In our ongoing effort to post consistent and timely Phoenix housing market updates, here below is a Concise Market Snapshot from The Cromford Report, and my own short commentary afterward. For a frame of reference on this month’s numbers, you may want to take a quick look at last month’s housing market update, “Phoenix Housing Market Update – July 2, 2013.”
Although the chart above shows that the average home sale price declined from $239,683 on July 14, 2013 to $238,903 this week, $238,903 is actually higher than the average home sale price of $236,436 reported on last month’s market update on July 2, 2013. I’m not pointing this out because I believe I’ve uncovered the secret to timing the real estate market, but rather to highlight the fact that averages can be skewed up and down very easily over the short-term. Looking back a year from now, a slide from $239,683 to $238,903 will hardly even look like a slide. So please, be careful not to trust every article you read about a sudden downturn or a sudden shift in the Phoenix housing market. In my opinion, it takes 12 – 15 months to even begin to identify a lasting trend in any real estate market.
Now that the number of Active Listings is finally rising again, you might think the increase in supply would translate into an increase in sales per month. Since, however, we are in the midst of the Phoenix area’s slowest real estate season (approximately July through September), the number of sales per month is currently declining. This isn’t exactly ideal for home sellers, but it should be welcome news to home buyers who have been waiting for a more balanced market and a more level playing field.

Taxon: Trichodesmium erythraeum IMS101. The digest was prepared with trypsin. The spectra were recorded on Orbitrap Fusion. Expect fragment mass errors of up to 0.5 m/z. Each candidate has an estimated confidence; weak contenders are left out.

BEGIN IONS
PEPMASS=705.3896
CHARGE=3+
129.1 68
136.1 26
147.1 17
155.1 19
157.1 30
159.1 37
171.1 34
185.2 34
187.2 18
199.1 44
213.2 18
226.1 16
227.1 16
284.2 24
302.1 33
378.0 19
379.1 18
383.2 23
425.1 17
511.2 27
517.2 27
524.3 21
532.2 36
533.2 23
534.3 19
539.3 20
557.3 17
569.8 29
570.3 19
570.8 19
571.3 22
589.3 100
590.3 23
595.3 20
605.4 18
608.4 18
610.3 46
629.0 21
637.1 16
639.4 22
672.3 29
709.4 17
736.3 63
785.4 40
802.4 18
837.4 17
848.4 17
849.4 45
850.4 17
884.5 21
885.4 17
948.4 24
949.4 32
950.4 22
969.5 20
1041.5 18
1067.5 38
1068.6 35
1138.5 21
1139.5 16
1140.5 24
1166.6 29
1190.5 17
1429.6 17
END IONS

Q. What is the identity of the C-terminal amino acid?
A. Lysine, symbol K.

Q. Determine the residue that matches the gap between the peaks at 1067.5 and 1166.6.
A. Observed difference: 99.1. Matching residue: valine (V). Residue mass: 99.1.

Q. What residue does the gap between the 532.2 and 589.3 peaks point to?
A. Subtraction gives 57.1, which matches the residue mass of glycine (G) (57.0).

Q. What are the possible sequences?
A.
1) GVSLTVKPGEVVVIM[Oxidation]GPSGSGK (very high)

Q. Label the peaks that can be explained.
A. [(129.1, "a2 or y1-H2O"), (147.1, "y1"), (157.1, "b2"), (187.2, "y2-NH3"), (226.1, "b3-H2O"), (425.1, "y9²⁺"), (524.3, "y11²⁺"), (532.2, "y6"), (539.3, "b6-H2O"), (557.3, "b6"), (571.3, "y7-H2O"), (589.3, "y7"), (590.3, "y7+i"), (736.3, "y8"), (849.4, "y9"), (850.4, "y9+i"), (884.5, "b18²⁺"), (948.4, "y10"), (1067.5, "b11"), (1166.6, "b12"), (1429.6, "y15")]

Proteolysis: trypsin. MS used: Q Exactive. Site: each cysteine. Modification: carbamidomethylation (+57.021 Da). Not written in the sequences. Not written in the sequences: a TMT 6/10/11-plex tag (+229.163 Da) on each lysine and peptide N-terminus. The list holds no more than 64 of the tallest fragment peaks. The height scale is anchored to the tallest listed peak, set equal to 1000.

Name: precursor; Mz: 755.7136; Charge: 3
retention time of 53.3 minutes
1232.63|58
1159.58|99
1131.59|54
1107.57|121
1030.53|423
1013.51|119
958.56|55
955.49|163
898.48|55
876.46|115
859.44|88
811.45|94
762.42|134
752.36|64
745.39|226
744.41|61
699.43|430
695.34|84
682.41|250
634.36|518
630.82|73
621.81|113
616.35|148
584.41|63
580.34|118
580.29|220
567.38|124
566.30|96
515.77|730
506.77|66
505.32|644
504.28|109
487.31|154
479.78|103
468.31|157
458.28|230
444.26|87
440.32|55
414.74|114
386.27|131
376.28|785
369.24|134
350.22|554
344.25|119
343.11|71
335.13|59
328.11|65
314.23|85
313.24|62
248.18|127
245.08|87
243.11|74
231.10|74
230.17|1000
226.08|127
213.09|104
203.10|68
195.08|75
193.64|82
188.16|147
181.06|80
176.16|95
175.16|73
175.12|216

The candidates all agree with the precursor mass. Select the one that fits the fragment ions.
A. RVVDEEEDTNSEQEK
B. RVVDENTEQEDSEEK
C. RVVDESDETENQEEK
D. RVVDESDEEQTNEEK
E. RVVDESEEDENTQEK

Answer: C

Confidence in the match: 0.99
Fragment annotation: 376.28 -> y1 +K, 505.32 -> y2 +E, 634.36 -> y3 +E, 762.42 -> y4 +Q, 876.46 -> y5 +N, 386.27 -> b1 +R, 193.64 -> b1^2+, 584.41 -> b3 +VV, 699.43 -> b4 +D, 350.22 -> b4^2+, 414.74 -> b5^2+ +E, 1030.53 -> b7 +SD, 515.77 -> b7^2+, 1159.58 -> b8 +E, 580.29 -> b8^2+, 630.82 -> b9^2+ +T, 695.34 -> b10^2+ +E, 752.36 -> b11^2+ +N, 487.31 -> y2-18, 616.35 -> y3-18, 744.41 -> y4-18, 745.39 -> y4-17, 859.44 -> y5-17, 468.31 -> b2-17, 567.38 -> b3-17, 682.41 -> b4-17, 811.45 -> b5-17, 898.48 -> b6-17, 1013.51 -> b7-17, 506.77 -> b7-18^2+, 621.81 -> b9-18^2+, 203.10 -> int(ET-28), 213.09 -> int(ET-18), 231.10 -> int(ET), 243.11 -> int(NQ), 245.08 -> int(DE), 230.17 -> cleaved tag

Have you heard the popular rumor that “institutional investors” have acquired a large inventory of Phoenix area houses which, if sold all at once, would throw the Phoenix housing market back into a recession? Here are three reasons Mike Orr of The Cromford Report gave to explain why this scenario is an exaggeration and not likely.
1. The latest total number of institutional-owned single family homes in Maricopa and Pinal Counties is around 12,500. This represents just over 1.1% of the total inventory of single family homes in the two counties combined.
2. The entire inventory of institutional-owned homes represents about 42 days of supply, based on our current annual sales rate. This would not be enough to create an over-supply situation. If anything, it would help correct the current under-supply woes.
3. Compared with the 200,000 lender-owned homes the Greater Phoenix Area has already absorbed, a total of 12,500 institutional-owned homes is fairly insignificant. And, almost all of them would fall into our lowest price ranges, which is where the under-supply of houses for sale is the most extreme.
What do you think about this month’s newest trends? Tell me in a comment below!
**If you would like a chart, similar to the one above, prepared for your own city or zip code within the Greater Phoenix Area, just post a comment below, send us a message on our Contact Us page, or give us a call the old fashioned way! We would love to hear from you.**
Source: The Cromford Report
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